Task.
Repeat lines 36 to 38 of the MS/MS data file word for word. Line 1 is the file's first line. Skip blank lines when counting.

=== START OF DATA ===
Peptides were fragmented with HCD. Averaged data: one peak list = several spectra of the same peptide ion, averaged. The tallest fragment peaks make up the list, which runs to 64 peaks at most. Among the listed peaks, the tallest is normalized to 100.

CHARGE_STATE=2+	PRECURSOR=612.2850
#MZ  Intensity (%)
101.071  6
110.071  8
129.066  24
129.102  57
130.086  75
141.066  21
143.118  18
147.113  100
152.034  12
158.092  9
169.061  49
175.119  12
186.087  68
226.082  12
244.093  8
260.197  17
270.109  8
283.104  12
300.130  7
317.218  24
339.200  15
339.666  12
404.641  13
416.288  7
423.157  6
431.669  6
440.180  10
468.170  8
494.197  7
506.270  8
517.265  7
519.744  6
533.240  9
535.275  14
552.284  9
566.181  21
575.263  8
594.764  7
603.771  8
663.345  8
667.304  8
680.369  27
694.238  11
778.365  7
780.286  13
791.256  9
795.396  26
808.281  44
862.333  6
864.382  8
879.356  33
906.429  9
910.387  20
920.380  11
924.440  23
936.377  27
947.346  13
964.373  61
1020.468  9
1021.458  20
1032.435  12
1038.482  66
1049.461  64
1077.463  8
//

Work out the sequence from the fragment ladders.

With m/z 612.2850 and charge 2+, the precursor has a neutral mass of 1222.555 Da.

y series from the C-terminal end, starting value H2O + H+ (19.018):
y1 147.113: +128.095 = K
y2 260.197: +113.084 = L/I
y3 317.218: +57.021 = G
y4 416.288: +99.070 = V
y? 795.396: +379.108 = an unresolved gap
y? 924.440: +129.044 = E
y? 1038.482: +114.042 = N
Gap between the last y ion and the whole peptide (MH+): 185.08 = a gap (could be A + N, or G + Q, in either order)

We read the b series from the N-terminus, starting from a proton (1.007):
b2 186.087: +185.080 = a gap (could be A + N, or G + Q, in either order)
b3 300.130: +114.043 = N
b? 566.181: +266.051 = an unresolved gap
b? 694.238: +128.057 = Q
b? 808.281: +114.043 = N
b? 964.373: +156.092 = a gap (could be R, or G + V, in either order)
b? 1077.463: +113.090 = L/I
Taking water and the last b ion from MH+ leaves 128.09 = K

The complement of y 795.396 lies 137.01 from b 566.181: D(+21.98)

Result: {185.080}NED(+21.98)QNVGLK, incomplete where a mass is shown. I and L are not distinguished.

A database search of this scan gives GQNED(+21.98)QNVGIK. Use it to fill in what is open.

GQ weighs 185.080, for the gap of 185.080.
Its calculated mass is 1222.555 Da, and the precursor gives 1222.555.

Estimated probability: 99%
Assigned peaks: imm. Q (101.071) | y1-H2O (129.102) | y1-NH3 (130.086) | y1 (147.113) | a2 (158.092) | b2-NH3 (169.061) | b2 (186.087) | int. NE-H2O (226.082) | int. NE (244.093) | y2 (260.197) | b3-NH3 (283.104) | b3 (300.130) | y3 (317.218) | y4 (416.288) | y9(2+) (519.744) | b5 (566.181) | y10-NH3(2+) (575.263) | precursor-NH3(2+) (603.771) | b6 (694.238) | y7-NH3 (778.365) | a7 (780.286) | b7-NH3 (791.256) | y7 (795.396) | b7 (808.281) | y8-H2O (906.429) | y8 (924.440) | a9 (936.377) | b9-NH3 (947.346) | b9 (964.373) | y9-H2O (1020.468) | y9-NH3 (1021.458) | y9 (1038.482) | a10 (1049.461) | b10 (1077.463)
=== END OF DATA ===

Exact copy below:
533.240  9
535.275  14
552.284  9